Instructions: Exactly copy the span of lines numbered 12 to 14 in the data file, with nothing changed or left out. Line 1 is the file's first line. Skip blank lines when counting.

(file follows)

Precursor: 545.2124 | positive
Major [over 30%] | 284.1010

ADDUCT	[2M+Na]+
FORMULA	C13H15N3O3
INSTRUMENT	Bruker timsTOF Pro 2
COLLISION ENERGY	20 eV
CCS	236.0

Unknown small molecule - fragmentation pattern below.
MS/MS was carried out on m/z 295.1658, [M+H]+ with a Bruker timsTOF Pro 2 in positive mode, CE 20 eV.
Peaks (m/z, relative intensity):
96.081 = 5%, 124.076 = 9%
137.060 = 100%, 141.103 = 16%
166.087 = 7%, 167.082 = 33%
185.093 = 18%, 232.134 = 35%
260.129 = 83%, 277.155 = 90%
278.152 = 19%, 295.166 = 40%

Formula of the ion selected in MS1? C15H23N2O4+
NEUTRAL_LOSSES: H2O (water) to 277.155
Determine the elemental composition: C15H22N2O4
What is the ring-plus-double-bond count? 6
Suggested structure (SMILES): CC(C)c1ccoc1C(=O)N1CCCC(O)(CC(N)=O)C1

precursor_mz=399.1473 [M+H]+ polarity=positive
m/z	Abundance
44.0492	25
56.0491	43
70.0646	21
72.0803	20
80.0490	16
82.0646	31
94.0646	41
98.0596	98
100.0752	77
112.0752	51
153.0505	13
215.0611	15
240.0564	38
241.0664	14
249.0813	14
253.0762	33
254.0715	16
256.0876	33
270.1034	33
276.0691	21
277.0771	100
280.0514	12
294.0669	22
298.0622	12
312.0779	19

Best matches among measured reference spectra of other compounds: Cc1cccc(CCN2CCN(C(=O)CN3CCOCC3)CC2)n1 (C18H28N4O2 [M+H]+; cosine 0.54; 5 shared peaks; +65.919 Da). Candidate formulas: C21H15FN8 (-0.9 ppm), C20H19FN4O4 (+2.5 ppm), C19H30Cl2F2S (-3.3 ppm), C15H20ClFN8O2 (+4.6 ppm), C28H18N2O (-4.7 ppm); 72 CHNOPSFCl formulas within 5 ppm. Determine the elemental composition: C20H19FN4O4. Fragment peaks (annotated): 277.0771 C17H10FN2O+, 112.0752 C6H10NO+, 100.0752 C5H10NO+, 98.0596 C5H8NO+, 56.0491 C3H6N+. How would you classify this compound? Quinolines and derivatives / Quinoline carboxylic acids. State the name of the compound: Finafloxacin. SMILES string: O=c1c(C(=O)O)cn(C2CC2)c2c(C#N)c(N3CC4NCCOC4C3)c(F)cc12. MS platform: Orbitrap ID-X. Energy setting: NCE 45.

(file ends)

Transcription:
137.060 = 100%, 141.103 = 16%
166.087 = 7%, 167.082 = 33%
185.093 = 18%, 232.134 = 35%